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Oz's Atlas Mining inks 'pricing' deal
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Australian miner Atlas Mining has signed price "fairness" agreements with Chinese steel mills considering the uncertainty over future iron ore prices, Reuters quoted the company's chief executive as saying Wednesday.

"We've got agreements that are based upon a benchmark but if the spot price varies above or below the benchmark at a certain point... we would get half of the upside, but we also share half of the downside," Managing Director David Flanagan said at the Diggers and Dealers mining conference in Kalgoorlie, Western Australia.

The agreements come at a time when the annual price talks between Chinese steel mills and global miners have reached a stalemate after the detention of four Shanghai-based employees of Rio Tinto on charges of commercial espionage.

The conditions apply to iron ore sold to each of Atlas' four customers, all of which make steel in China and are triggered at varying price levels, Flanagan told Reuters.

But he didn't disclose details such as how the new adjustment will be implemented and who these Chinese customers were.

Qi Xiangdong, deputy secretary-general of the China Iron and Steel Association (CISA), said the industry lobby was not informed of the deal by the Australian miner, but that the agreement was in line with CISA's attitude toward the pricing mechanism.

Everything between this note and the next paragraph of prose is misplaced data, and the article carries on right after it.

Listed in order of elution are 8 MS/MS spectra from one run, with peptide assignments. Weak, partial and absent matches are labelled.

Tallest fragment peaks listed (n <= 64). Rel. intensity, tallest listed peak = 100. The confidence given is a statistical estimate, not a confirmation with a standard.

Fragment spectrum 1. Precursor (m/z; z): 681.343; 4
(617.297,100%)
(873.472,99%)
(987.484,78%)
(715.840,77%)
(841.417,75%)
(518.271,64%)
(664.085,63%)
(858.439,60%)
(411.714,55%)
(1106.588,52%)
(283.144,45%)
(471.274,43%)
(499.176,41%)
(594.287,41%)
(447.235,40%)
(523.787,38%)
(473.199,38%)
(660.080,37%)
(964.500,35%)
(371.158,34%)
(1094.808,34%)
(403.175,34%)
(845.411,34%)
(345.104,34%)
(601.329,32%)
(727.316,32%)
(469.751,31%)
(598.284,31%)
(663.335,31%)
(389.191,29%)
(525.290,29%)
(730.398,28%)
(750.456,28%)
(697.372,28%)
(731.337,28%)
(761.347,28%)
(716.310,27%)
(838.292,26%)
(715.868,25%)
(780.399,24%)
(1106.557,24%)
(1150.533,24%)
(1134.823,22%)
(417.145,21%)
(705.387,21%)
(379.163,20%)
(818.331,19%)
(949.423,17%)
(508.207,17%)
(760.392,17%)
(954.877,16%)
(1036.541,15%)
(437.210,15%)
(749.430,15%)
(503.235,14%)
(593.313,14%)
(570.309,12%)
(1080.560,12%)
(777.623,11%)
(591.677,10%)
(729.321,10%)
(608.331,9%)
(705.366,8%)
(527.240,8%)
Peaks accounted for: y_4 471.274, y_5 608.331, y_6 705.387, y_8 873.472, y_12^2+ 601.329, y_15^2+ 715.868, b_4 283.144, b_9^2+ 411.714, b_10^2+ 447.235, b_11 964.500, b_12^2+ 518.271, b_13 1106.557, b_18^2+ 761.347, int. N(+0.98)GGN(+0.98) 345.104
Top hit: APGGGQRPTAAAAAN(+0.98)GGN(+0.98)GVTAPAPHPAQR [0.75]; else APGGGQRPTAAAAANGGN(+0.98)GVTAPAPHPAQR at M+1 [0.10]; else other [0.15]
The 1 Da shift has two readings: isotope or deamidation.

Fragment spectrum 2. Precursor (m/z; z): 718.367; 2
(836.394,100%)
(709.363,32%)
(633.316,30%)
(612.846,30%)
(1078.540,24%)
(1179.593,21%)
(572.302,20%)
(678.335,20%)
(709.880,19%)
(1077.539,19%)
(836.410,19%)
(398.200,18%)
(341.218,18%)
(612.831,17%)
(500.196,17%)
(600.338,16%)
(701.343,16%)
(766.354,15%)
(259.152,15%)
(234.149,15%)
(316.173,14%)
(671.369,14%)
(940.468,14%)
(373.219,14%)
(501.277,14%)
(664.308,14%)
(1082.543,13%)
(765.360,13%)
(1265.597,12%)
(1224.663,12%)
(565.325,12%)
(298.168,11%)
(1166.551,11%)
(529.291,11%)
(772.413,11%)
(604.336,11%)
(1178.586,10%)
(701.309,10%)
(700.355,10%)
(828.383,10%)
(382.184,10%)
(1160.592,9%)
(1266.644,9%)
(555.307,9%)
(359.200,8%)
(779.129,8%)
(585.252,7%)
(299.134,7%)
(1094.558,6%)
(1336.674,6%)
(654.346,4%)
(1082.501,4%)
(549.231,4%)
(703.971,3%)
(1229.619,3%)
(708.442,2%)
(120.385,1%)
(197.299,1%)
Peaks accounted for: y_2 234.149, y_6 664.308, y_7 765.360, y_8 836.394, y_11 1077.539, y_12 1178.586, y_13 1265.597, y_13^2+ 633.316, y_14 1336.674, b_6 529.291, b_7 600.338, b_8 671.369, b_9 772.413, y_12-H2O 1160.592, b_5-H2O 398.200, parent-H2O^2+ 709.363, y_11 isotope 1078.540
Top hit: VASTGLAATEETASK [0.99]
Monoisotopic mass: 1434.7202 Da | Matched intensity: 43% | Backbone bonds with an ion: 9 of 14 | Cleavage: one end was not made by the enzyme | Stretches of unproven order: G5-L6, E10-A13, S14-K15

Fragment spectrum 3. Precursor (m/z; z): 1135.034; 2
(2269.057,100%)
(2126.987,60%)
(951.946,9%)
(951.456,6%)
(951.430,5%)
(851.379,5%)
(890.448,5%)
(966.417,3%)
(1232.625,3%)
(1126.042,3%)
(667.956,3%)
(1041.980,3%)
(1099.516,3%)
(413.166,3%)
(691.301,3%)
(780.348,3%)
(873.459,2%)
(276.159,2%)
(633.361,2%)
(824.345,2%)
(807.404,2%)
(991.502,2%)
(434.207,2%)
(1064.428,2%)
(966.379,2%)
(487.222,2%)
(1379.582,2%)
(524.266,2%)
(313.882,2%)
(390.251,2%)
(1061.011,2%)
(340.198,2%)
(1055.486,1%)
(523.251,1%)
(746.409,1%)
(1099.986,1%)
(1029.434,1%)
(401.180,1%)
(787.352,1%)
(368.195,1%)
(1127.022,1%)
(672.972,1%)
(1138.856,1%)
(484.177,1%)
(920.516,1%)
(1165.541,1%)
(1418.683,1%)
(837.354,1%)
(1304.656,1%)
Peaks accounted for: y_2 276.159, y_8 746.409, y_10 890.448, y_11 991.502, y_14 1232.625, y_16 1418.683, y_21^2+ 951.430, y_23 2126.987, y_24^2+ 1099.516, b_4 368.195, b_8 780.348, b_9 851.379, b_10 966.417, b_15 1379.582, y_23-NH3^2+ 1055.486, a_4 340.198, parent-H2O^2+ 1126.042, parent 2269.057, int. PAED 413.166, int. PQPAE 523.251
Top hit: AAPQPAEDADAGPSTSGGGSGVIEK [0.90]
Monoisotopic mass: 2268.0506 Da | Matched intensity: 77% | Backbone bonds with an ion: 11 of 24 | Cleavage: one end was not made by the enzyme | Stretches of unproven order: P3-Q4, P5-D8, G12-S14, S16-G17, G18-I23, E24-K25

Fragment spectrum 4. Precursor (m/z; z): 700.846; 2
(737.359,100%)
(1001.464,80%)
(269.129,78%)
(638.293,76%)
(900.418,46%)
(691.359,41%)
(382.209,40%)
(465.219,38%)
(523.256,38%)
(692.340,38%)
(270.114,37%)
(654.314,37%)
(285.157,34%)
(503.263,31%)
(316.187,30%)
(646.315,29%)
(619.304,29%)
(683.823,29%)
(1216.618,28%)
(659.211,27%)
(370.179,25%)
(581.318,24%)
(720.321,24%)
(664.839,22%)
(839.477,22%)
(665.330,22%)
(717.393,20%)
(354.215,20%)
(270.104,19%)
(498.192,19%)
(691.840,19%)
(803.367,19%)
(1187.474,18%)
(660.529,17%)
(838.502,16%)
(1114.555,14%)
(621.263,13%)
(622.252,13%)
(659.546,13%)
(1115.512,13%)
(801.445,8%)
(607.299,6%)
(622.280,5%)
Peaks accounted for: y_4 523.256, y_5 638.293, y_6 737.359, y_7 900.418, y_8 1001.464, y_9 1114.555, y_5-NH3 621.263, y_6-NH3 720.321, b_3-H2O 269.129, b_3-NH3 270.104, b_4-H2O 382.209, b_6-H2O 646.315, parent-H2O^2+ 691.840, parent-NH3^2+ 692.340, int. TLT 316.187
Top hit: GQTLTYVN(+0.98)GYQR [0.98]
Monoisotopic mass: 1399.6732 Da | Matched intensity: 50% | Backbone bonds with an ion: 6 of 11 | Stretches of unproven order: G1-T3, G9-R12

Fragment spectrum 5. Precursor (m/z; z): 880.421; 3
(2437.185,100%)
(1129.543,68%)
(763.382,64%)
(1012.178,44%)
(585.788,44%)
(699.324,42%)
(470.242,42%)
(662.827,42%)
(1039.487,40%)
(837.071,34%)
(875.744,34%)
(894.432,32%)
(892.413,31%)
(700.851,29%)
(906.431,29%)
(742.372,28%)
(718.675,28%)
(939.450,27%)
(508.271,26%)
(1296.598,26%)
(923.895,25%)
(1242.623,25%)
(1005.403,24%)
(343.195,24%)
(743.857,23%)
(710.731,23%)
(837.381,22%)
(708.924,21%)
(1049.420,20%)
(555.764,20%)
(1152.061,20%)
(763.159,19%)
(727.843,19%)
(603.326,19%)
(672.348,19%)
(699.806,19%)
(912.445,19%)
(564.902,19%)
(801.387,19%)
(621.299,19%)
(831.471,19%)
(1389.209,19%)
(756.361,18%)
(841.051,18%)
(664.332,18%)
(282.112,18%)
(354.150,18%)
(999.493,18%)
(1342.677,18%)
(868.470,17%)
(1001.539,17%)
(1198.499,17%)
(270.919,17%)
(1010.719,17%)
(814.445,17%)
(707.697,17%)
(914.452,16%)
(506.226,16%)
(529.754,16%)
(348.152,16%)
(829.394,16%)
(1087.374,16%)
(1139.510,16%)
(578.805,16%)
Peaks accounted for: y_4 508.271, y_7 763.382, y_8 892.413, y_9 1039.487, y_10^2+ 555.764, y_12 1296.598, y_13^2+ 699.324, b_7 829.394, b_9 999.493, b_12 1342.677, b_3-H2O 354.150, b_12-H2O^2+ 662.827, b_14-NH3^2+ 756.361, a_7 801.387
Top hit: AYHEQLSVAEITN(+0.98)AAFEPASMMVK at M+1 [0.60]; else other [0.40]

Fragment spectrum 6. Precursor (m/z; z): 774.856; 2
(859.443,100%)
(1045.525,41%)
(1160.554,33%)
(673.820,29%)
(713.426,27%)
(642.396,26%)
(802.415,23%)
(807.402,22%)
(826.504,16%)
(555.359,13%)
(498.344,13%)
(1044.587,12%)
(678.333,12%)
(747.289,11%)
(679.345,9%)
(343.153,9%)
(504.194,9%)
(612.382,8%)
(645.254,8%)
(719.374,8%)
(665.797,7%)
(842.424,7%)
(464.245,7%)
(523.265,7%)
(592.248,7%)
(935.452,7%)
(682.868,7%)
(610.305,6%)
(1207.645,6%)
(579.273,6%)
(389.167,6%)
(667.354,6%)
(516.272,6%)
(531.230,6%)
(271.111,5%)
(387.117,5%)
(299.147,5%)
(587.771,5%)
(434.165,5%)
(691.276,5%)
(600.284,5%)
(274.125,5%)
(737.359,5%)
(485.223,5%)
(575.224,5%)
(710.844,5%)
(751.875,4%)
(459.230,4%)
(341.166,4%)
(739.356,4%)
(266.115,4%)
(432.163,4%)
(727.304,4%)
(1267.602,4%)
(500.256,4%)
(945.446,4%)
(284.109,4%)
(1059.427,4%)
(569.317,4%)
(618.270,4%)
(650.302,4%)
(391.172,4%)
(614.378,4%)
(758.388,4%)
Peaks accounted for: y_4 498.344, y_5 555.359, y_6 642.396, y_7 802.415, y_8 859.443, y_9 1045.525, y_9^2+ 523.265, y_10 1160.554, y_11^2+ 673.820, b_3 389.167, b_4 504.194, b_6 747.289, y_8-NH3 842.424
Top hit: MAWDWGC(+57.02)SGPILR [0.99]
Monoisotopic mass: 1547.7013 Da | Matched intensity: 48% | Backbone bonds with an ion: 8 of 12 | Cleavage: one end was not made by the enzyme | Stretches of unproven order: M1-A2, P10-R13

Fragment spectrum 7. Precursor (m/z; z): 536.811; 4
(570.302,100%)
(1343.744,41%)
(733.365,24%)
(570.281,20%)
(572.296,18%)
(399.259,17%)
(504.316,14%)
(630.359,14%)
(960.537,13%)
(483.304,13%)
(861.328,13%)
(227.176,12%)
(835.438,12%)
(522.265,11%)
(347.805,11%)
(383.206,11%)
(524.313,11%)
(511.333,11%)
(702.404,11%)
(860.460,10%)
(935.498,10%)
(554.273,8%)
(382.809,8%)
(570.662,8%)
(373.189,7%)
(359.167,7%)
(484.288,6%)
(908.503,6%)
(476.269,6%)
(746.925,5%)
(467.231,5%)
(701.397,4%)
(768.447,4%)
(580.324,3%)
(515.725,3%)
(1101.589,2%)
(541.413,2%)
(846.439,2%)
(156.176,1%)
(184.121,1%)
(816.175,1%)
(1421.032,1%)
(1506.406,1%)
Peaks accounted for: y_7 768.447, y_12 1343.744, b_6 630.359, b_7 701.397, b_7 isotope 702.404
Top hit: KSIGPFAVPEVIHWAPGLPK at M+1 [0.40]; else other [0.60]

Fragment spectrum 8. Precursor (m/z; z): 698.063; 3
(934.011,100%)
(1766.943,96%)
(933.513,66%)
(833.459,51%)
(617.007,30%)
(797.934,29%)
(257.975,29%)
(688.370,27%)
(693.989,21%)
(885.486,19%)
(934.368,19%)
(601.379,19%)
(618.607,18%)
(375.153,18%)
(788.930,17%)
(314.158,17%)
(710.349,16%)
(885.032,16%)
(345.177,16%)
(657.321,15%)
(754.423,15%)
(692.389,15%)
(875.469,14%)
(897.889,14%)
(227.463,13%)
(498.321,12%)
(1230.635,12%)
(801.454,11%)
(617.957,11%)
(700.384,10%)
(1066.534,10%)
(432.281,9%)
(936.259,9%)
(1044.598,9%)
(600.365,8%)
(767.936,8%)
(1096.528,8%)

Luo Bingsheng, vice-chairman of CISA, had said earlier that annual negotiations on the pricing system would not change, but given the unpredictable conditions, the pricing system should have room for adjustments in line with the prevailing situation.

BHP last week agreed to sell 30 percent of its iron ore under the new pricing mechanism, signaling a break with the 40-year-old tradition of settling annual contracts in Asia. The iron ore would be sold through a mix of cash, quarterly and indexed pricing.

"Chinese steel mills have reduced orders from Rio Tinto after the scandal," said Yu Liangui, a senior analyst at Mysteel.

"China will weaken its imports from Rio; so, other Australian miners might see it as an opportunity to fill the gap, and expand their market in China, the world's largest iron ore buyer."

The country received 56.5 million tons of iron ore last month, 35 percent more than a year earlier, according to the Ministry of Transport website.

Data from ASXMarine indicated that spot iron ore vessel bookings from Brazil to China surged 62.4 percent from the previous month, while vessel bookings from Australia's main iron ore ports dropped 22.5 percent in the same period.

Yu also said the new agreement was a sign of smaller Australian miners' changing attitudes - not to follow the mechanism of BHP and Rio, and conducting talks with Chinese mills separately.

However, Yu believed the new agreement wouldn't affect the annual price talks with the three global miners as the output of Atlas and other Australian miners was fairly small compared to the over 100 million tons of annual output by Rio and BHP.

Flanagan from Atlas said the company planned to expand its output to 12 million tons by 2010, up from the current 1 million tons.

This would place Atlas behind Rio Tinto, BHP Billiton and Fortescue Metals Group Ltd as Australia's fourth-largest iron ore miner by 2012.

(China Daily August 6, 2009)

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